The uprising started on July 9, 1932, after five protesting students were killed by government troops on May 23, 1932. On the wake of their deaths, a movement called MMDC (from the initials of the names of each of the four students killed, Martins, Miragaia, Dráusio and Camargo) started. A fifth victim, Alvarenga, was also shot that night, but died months later.
Revolutionary troops entrenched in the battlefield. In a few months, the state of São Paulo rebelled against the federal government. Counting on the solidarity of three other powerful states, (Rio Grande do Sul, Minas Gerais and Rio de Janeiro), the politicians of São Paulo expected a quick war. However, that solidarity was never translated into actual support, and the São Paulo civil war was won by the Federation on October 2, 1932.
In spite of its military defeat, some of the movement's main demands were finally granted by Vargas afterwards: the appointment of a non-military state Governor, the election of a Constituent Assembly and, finally, the enactment of a new Constitution in 1934. However that Constitution was short lived, as in 1937, amidst growing extremism on the left and right wings of the political spectrum, Vargas closed the National Congress and enacted another Constitution, which established an authoritarian regime called Estado Novo.
São Paulo, as well as other states of Brazil, has two types of police forces to carry out public safety in their territory, the Military Police of São Paulo State (PMESP), the largest police in Brazil and the third largest in America Latina, with 138,000 soldiers, and the Civil Police of the State of São Paulo, which exercises judicial police function and is subordinate to the state government.
According to data from the "Map of Violence 2011", published by the Sangari Institute and the Ministry of Justice, the homicide rate per 100,000 inhabitants in the state of São Paulo is the lowest in Brazil. The number of homicides in São Paulo fell from 39.7 to 10.1 per 100,000 inhabitants between 1998 and 2014. The state, which occupied the 5th place among the most violent states in the country in 1998, he came to occupy the 27th position in 2016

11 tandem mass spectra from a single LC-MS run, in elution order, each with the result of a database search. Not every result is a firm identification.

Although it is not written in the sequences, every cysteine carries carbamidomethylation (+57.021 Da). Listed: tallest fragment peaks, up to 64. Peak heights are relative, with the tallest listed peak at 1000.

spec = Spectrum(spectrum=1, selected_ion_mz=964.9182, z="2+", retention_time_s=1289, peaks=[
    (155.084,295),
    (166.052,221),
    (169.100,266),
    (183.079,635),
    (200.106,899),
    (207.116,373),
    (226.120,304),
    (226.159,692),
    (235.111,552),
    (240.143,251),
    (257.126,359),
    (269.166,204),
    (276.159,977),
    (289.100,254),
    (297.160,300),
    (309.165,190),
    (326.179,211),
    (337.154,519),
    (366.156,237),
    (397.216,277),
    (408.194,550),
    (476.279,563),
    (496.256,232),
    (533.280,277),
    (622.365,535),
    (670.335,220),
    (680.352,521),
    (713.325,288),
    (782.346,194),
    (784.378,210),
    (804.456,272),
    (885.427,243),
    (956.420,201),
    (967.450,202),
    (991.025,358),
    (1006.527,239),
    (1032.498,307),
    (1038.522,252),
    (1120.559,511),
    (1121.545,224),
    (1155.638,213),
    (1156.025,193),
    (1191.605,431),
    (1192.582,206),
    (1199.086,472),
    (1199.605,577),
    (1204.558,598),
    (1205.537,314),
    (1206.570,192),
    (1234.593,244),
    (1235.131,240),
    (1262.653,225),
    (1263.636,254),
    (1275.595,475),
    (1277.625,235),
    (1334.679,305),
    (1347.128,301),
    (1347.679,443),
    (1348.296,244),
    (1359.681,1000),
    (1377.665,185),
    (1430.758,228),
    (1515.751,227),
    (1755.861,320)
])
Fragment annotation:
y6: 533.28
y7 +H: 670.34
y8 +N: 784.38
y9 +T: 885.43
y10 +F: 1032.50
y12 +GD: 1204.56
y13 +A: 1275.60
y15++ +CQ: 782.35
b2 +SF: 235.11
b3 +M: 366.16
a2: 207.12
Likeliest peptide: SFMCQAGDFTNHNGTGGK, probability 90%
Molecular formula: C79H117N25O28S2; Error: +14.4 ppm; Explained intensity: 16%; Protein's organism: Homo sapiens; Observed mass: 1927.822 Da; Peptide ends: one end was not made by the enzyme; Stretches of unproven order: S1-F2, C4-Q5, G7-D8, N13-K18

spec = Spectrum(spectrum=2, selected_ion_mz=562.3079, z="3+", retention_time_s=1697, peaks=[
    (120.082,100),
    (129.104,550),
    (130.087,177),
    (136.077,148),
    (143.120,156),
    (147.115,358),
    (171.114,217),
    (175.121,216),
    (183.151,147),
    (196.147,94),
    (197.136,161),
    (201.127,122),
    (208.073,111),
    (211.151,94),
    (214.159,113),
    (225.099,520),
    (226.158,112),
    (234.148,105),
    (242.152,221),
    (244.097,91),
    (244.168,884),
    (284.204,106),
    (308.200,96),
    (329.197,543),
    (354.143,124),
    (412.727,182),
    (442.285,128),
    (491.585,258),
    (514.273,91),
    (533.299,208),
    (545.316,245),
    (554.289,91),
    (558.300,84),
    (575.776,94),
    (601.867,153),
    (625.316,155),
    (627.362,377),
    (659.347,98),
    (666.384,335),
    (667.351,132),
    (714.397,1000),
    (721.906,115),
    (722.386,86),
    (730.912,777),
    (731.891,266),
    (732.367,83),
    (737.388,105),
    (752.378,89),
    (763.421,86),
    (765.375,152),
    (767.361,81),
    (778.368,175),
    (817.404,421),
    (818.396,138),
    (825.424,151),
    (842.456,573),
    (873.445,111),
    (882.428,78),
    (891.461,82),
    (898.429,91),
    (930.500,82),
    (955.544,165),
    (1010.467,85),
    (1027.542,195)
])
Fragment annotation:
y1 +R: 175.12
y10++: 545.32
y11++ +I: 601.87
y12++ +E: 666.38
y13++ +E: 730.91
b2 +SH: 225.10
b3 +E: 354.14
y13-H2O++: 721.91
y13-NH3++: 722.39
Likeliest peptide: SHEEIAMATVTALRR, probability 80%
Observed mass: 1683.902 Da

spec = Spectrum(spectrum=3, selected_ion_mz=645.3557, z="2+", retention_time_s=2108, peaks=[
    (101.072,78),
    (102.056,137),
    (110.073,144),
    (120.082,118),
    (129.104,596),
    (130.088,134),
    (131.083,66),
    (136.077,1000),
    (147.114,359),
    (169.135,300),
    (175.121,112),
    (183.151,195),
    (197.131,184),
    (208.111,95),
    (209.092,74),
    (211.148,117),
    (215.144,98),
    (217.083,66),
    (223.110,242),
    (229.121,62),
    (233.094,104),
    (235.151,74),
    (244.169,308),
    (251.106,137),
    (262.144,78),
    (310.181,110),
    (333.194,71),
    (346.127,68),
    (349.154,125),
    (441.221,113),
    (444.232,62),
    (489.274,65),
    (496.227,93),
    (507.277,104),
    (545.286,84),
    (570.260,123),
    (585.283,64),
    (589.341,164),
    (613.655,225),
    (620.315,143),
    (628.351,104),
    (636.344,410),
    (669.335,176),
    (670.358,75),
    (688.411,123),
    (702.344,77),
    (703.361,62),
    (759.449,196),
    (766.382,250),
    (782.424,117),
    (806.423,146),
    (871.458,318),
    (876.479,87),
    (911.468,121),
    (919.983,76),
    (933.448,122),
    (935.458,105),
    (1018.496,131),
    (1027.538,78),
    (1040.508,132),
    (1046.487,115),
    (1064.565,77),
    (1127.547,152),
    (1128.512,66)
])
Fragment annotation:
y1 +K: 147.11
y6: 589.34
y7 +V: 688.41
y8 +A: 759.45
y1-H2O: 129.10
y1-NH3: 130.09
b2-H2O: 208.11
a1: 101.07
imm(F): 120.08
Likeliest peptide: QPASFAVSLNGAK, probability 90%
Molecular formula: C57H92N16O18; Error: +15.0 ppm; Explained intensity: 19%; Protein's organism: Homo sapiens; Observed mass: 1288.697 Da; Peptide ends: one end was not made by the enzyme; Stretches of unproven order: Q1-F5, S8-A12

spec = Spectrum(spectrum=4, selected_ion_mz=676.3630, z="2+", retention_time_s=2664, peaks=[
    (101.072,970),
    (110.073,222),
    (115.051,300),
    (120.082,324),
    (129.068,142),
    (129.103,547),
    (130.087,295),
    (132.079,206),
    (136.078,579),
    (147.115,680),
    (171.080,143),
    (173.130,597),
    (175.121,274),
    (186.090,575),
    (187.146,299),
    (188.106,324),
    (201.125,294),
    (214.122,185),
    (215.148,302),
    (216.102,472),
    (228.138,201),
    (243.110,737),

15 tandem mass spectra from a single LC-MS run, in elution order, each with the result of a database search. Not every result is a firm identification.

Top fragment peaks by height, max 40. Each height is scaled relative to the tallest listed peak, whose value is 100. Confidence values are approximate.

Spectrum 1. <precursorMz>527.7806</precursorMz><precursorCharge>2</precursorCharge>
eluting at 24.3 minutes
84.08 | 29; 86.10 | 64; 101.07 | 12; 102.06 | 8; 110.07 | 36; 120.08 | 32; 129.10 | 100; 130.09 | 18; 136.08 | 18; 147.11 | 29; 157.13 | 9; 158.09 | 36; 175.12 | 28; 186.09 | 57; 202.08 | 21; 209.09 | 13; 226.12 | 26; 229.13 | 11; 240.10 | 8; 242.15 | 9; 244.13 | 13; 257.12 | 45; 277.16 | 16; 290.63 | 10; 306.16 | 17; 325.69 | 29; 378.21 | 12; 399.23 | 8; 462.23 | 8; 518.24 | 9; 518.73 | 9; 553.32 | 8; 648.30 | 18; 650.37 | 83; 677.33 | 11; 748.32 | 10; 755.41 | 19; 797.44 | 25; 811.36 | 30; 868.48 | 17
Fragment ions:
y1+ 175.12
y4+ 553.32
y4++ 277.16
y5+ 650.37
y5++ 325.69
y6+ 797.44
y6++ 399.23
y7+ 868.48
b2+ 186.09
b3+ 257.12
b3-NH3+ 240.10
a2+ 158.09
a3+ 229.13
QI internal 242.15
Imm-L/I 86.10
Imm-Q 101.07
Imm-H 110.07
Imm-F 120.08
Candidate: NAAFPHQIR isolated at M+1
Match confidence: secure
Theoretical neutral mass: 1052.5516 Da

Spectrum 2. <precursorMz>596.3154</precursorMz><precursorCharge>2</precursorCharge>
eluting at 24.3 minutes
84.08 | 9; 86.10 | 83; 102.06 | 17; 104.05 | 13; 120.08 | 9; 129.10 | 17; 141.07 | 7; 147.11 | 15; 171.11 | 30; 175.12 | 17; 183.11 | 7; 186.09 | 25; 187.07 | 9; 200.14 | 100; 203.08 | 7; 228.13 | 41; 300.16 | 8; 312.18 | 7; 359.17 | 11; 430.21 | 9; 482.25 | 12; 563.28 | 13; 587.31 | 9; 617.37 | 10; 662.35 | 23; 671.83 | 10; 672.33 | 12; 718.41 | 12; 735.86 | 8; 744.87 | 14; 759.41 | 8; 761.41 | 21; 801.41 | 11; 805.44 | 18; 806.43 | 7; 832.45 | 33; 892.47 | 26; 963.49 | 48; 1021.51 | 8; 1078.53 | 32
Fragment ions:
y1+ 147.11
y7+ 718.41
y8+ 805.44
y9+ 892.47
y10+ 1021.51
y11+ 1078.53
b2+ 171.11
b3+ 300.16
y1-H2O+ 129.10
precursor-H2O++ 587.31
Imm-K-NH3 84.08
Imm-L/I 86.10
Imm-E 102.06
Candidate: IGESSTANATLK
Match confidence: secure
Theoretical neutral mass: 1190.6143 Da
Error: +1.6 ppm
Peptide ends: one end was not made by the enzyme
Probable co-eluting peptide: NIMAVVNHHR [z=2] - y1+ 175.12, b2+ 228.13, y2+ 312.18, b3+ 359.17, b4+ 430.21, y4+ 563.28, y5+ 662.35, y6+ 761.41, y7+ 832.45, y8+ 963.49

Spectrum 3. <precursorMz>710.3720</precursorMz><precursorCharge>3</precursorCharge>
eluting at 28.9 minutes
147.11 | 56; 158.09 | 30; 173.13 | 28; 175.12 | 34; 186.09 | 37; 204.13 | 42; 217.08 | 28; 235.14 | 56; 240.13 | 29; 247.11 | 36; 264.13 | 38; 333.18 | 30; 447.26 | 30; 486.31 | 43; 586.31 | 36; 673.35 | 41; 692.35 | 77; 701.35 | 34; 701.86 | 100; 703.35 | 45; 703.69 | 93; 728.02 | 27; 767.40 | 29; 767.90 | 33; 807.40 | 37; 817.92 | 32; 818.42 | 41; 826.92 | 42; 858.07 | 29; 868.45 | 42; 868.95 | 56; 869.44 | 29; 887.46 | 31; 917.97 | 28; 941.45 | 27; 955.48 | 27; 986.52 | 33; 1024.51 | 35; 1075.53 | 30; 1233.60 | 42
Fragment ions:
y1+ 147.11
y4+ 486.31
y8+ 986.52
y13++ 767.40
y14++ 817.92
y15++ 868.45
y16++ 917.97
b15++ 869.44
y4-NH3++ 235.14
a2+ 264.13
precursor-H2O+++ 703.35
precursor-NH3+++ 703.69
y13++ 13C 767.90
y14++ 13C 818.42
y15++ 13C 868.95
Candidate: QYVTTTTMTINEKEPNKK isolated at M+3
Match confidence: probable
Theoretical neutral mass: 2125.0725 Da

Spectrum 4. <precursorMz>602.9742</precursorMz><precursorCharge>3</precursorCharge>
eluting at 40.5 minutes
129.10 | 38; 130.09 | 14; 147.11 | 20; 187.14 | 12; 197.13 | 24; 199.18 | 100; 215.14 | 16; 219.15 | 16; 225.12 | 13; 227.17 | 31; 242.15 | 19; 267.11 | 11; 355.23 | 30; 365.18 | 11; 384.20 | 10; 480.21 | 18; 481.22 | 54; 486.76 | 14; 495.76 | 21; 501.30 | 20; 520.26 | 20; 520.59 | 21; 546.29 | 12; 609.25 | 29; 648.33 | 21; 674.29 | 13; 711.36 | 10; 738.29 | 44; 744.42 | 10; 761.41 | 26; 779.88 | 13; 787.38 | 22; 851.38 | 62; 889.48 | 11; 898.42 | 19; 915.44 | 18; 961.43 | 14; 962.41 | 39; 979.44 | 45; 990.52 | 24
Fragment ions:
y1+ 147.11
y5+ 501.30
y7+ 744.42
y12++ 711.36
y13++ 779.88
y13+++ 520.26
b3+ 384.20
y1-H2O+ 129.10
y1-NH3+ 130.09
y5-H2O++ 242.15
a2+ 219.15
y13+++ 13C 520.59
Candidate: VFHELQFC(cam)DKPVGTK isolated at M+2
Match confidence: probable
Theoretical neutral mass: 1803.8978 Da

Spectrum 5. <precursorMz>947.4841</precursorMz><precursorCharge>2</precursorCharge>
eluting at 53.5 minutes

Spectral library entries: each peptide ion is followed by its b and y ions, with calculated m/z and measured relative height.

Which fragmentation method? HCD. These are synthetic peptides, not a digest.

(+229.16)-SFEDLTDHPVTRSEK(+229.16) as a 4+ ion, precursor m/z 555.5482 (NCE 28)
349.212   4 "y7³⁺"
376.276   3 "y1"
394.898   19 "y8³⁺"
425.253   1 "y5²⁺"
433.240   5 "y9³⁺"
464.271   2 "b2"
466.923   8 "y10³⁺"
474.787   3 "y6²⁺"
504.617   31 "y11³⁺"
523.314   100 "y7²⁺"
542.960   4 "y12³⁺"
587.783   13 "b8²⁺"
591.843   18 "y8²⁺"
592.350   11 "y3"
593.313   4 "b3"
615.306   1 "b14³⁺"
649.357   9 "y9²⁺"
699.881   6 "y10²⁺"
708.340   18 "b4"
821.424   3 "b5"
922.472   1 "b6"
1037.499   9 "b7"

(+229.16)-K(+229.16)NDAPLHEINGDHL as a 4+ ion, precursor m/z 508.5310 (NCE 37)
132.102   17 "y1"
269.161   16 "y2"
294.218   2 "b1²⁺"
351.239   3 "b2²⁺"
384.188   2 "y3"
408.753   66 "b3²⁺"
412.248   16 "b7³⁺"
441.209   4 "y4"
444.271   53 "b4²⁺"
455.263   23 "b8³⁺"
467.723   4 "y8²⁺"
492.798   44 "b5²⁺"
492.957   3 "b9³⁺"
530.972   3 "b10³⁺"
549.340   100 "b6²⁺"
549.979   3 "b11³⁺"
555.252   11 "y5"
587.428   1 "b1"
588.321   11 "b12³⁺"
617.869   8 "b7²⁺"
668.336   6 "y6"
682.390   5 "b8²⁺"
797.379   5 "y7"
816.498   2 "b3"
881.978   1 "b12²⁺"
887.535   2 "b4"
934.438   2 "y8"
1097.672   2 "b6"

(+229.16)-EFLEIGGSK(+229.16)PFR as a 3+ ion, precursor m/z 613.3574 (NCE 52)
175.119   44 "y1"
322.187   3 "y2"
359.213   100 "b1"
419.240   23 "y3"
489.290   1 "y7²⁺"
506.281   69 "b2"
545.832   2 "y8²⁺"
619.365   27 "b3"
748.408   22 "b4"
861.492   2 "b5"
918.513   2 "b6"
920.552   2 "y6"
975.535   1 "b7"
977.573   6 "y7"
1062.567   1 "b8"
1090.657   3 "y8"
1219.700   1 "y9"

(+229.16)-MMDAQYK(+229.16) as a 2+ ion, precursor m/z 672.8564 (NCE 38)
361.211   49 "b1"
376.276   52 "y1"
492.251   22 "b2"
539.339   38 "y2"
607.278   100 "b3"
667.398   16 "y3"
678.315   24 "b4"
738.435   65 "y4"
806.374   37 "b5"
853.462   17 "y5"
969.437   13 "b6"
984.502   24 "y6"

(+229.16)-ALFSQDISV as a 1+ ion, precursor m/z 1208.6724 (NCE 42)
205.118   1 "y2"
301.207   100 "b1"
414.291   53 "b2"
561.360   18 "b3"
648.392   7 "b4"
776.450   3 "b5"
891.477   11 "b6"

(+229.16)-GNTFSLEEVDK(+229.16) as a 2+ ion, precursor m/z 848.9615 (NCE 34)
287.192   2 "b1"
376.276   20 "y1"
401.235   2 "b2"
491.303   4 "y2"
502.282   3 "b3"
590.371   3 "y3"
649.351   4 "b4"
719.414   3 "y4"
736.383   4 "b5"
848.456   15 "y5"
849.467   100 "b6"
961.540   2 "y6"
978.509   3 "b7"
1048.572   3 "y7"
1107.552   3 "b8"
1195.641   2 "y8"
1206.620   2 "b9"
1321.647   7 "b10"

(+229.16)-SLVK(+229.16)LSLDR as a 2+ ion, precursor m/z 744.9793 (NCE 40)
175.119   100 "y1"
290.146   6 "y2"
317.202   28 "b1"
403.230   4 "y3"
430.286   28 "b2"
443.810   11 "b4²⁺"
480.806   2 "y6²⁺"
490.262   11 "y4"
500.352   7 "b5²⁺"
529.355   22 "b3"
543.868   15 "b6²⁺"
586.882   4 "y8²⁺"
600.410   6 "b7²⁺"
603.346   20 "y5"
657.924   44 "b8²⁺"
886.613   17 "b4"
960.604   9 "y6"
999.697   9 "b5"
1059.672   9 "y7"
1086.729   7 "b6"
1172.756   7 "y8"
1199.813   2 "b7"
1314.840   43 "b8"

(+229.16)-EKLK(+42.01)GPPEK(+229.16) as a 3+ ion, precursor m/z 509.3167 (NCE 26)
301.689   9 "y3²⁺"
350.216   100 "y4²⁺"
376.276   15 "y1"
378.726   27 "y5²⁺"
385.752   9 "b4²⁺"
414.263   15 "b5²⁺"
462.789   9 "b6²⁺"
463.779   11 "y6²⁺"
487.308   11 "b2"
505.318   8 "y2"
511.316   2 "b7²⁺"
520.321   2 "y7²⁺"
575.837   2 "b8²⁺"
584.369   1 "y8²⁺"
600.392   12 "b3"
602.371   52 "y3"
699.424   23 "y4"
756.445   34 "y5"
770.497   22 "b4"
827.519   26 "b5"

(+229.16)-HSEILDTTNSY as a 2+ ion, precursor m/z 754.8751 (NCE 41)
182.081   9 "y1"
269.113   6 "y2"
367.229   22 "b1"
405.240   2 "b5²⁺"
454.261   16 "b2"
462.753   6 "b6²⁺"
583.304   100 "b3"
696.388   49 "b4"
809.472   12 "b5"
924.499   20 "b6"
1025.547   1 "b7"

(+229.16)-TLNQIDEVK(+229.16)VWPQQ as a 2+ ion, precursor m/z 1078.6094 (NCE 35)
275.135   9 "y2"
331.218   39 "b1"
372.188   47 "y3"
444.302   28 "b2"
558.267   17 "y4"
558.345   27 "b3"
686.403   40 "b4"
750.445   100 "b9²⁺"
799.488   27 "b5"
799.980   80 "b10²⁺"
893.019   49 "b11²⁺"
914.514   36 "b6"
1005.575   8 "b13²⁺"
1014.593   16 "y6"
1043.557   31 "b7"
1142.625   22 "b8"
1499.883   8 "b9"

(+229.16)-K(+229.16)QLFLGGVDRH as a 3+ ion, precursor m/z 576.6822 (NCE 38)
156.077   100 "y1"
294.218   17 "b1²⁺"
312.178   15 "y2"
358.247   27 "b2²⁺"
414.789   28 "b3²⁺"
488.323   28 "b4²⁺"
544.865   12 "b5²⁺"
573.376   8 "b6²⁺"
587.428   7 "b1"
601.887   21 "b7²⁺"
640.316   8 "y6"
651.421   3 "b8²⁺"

In rail transport, the state has more than 5,000 km (3,100 mi) of railways, which comes from the banks of the Parana River on the border of São Paulo and Mato Grosso do Sul, to the Port of Santos, on the Atlantic coast, for the carriage of goods. The first of such urban transit systems in Brazil and South America, it began operations in 1974. It consists of four color-coded lines: Line 1-Blue, Line 2-Green, Line 3-Red and Line 5-Lilac; Line 4-Yellow started to work in May 2010, and will be completed only in 2016.
The metro system carries 2.8 million passengers a day. Metro itself is far from covering the entire urban area in the city of São Paulo. Another company, Companhia Paulista de Trens Metropolitanos (CPTM), ["Sao Paulo Metropolitan Train Company"] works along with the metro system and runs additional commuter railways converted into light rail service lines, which total six lines (numbers 7, 8, 9, 10, 11 and 12), 261 km long, serving 89 stations. Metro and CPTM are integrated through various stations. Metro and CPTM both operate as State-owned companies, and have received awards in the recent past as one of the cleanest systems in the world by ISO9001. The São Paulo metro transports three million people by day.
Marilia | Brazil